US “turning point” in Iraq—deeper into the abyss
15 November 2003
Seven months after Baghdad fell to US troops, Washington is unveiling a crisis strategy that combines the attempt to consolidate an Iraqi puppet regime with the unleashing of a redoubled military onslaught against the Iraqi people.
The shift in policy follows the killing of over 61 US and other occupation troops in just the first two weeks of November and a series of devastating attacks—the most recent and deadliest claiming the lives of 31 people, including 18 Italian Carabineiri in the southern city of Nasiriyah. These attacks, suggesting a coordinated offensive by the Iraqi resistance, have severely undermined US attempts to restore stability and win increased international backing for its occupation.
The near universal recognition that the US has reached a “turning point” in Iraq was triggered by the sudden recall of Baghdad proconsul Paul Bremer to Washington for emergency meetings, combined with the leaking of a Central Intelligence Agency report that portrays the situation on the ground in Iraq in far grimmer terms than any US officials have thus far dared to admit.
The report said the number of attacks on US forces have climbed to between 35 and 70 a day and estimated that some 50,000 Iraqis are currently participating in a steadily growing resistance movement.
“A growing number of Iraqis believe US troops can be defeated and are supporting the insurgency,” the CIA report warned, according to the Philadelphia Inquirer. It added that Washington’s attempt to impose a pro-US regime in Iraq “could collapse unless corrective actions are taken immediately.”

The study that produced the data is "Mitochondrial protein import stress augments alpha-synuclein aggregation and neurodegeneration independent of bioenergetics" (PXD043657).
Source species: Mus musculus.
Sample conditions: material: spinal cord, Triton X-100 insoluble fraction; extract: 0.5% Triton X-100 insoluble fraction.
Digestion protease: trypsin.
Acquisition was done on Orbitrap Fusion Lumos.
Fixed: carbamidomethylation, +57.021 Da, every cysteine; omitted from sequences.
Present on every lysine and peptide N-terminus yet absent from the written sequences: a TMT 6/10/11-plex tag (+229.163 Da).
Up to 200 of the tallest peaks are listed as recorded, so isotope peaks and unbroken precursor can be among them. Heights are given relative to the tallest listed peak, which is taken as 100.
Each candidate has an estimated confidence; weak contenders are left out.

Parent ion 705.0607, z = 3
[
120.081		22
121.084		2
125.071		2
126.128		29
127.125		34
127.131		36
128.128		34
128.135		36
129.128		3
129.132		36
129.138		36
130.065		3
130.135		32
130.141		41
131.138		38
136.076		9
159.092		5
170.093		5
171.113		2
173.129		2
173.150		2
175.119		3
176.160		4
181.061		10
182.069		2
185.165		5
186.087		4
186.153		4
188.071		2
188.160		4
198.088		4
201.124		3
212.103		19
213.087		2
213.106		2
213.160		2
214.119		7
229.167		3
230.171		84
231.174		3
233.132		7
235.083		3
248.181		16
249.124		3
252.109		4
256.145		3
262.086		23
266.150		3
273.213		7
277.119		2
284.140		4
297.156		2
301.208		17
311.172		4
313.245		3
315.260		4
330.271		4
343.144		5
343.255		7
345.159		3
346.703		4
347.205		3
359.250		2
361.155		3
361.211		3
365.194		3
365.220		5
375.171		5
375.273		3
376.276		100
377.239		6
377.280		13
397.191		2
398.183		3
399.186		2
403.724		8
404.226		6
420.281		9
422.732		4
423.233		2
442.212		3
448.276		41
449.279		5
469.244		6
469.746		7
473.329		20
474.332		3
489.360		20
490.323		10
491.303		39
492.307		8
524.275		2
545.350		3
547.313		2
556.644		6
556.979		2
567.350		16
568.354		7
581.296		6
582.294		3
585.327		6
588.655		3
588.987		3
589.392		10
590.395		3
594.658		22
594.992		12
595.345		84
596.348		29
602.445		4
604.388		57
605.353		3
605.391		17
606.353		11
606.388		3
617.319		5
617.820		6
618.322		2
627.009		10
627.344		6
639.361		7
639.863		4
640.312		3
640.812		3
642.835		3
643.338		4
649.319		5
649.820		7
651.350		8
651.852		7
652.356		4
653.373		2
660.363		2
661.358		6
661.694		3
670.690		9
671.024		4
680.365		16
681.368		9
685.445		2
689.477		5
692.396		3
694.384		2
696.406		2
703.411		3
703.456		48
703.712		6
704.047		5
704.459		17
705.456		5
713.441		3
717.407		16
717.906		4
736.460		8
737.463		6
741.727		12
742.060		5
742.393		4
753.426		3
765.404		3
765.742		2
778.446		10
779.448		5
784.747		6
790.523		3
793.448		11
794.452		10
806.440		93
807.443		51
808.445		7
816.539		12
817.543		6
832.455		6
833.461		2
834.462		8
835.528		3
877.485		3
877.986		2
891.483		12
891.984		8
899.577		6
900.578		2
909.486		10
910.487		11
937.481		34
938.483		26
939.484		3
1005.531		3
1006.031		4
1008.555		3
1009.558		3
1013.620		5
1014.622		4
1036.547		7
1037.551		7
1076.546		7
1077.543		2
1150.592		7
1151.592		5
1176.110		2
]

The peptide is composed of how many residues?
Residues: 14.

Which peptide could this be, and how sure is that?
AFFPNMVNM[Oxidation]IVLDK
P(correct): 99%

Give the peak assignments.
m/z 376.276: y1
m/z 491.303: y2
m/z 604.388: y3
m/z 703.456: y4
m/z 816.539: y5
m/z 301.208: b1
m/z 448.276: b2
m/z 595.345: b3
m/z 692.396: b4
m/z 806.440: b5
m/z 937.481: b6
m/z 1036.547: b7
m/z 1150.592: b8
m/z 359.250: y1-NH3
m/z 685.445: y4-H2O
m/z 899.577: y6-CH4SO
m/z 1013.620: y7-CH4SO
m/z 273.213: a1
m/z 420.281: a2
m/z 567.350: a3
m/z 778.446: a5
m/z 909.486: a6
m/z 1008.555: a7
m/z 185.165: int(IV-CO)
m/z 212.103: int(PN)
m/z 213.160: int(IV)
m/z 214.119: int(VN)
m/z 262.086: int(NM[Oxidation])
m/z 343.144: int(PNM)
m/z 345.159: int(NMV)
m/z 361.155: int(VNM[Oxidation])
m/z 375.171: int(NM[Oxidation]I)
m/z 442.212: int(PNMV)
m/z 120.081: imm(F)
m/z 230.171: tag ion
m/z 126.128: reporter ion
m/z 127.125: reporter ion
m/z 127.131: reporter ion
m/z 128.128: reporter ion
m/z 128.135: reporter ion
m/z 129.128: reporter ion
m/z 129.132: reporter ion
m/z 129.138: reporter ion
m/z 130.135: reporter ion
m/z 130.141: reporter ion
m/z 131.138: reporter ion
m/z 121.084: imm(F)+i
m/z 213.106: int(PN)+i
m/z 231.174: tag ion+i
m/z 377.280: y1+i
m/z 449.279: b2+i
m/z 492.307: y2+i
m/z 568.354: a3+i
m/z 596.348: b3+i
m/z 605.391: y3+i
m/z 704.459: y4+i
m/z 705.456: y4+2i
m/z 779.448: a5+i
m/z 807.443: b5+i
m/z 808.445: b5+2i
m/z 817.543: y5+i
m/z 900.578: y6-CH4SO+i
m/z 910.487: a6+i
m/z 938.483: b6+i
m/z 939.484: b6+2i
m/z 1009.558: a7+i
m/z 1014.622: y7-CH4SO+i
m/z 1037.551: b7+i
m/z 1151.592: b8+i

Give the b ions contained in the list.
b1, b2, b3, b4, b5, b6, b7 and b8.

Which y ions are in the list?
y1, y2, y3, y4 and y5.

The report went on to warn that whatever the US does risks further alienating the Iraqi people and increasing popular support for the resistance. If Washington fails to crush the insurgents, it said, it will only convince the Iraqis that those fighting to defeat the occupation will win. On the other hand, it warns that “more aggressive US counterinsurgency tactics could induce more Iraqis to join the guerrilla campaign.”
The report, which was endorsed by Bremer, constitutes an implicit repudiation of everything the Bush administration has said about the occupation—from the claims that those opposing the US occupation are merely a collection of Baathist “dead-enders,” foreign terrorists and criminals, to its browbeating of the media for failing to report the “good news” from Iraq.
The thrust of the new US political plan appears to be the creation of a “provisional government” through adding additional members to the existing Iraqi Governing Council, which has barely functioned in any capacity since it was created by the US occupation authorities.
Press reports indicate that Washington is considering a proposal to utilize the approach employed in Afghanistan where it convened the loya jirga, a selected national council of political notables, tribal elders and warlords who were browbeaten by US officials into forming a Washington-backed Quisling government.
While previously the US had proposed that a constitution be drafted and elections held before the creation of such a regime, it is now pressing for the speeding up of this process by forming a regime first and leaving the constitution and popular vote for later. The conception is that such a regime would enjoy a “legitimacy” that the present setup lacks. How this would be possible under conditions in which the US continues to occupy the country with 130,000 troops and jealously guards all substantive decisions has yet to be explained.
If anything, the latest proposal is even less democratic than the one that Washington has apparently now deemed inoperable. In postponing the drafting of a constitution, the Bush administration is merely putting off intractable problems that will ultimately explode into new conflicts.
The US administration fears that any genuine popular vote for a constituent assembly would place power in the hands of the Shiite majority and potentially lead to an Islamic state structured along the lines of neighboring Iran. Such a development could in turn lead to the country’s descent into civil war between the Shiites and the minority Sunni and Kurdish populations.
As Secretary of State Colin Powell acknowledged in a media interview Friday, Washington sees no viable candidate for chief of state capable of winning broad support from the Iraqi people.